Codename for the operational
unit of the DIAs remote viewing program from approximately 1991 (re-designated
from Sun Streak)
until its termination in 1995. I have seen this codename been used
casually by journalists to describe the entire remote-viewing program.
I have heard that at this time, the unit was no longer housed at
Ft. Meade, but I don’t know when they
left or where they went.
In 1994, there was an attempt to move Star Gate to the CIA’s Office of
Research and Development. The CIA was reluctant to take the unit, but
agreed under the condition of an outside evaluation, which was carried
out by AIR.
(Schnabel, 1997, pg 386)
AIR gave an unfavorable report of the program,
and the CIA set about shutting it down in 1995. Since then, there have
been rumors that the project went deep black, or that the intelligence
community still funds some low-level psi research.
According to viewer Paul Smith, during Star Gate, the unit changed from
a "SAP (’Special Access Program’) to a LIMDIS (’limited dissemination’)
After Army support and funding of the Ft. Meade operational
remote viewing unit ran out in late 1985,
Jack Vorona transferred control
directly to the DIA’s Scientific and Technical Intelligence Directorate.
The unit was known as DT-S (DT for Scientific and Technical
Intelligence Directorate, S for Special) and was given the codename
Under branch chief Fern Gauvin’s command, the unit reportedly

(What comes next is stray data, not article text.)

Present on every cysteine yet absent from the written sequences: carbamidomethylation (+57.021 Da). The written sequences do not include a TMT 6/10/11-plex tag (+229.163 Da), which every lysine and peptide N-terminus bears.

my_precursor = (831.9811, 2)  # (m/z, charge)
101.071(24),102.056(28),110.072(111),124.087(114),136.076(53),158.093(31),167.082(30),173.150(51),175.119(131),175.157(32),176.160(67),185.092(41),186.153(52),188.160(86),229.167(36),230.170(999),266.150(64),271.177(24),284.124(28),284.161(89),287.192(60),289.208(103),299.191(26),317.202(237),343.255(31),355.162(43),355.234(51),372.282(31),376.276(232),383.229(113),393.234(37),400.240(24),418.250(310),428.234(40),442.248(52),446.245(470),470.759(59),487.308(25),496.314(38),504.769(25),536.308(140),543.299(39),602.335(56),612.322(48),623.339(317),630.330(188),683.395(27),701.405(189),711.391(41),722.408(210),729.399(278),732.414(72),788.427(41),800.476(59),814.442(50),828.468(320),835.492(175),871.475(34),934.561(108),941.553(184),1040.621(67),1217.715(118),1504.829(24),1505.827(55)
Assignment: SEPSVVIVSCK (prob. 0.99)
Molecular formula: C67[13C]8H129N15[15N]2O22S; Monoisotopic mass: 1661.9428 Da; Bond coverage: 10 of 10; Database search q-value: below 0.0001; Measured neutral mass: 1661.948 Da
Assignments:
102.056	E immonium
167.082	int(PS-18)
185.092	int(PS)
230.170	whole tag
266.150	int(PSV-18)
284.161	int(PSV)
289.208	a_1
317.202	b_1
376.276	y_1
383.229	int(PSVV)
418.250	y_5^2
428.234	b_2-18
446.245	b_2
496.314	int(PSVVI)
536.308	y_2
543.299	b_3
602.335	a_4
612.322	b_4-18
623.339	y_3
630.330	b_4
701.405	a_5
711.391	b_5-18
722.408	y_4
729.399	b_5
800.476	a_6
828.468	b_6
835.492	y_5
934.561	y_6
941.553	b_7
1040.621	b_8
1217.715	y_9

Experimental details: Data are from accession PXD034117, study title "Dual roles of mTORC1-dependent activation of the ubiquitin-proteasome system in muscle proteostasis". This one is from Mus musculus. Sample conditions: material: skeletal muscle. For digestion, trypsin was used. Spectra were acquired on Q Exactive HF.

began to shift towards more occultic methods, including channelling and
"In 1986, the Army passed the highly controversial unit to DIA. SUN
STREAK (ferreted away in DIA’s Scientific and Technical Intelligence
Directorate as DT-S), was a bastard element. This is because DIA is
an analytical agency--it has no charter to collect intelligence!"
Ed Dames claims to have continued
to collect and pass on information under the nose of the DIAs
"By 1989, Dale Graff had replaced all of the trained military
professionals with psychics virtually taken "off the street," thus
rendering the project ineffective for intelligence collection
purposes--but highly entertaining for certain civilian officials who
came to visit DIA’s ’witches’ to obtain personal psychic
(Dames, Ed, "Ed
Dames Sets the Record Straight")
In 1988, a Pentagon
Inspector General team evaluated the Sun Streak operational
unit. The viewers were ordered to avoid the team, and many documents
were shredded behind the inspector’s backs (in the documentary "Psi-Files:
The Real X-Files", Ed Dames claimed that three shredders had
their motors burnt out in the process).
(Schnabel, 1997, pg 369)
By 1991, the unit had only four viewers:
Around this time, the unit
was re-designated Star Gate (above report). Also around this time
period, the unit left Ft. Meade. I don’t know the date of the
move, or where it was moved to.
(Schnabel, 1997, pg 380)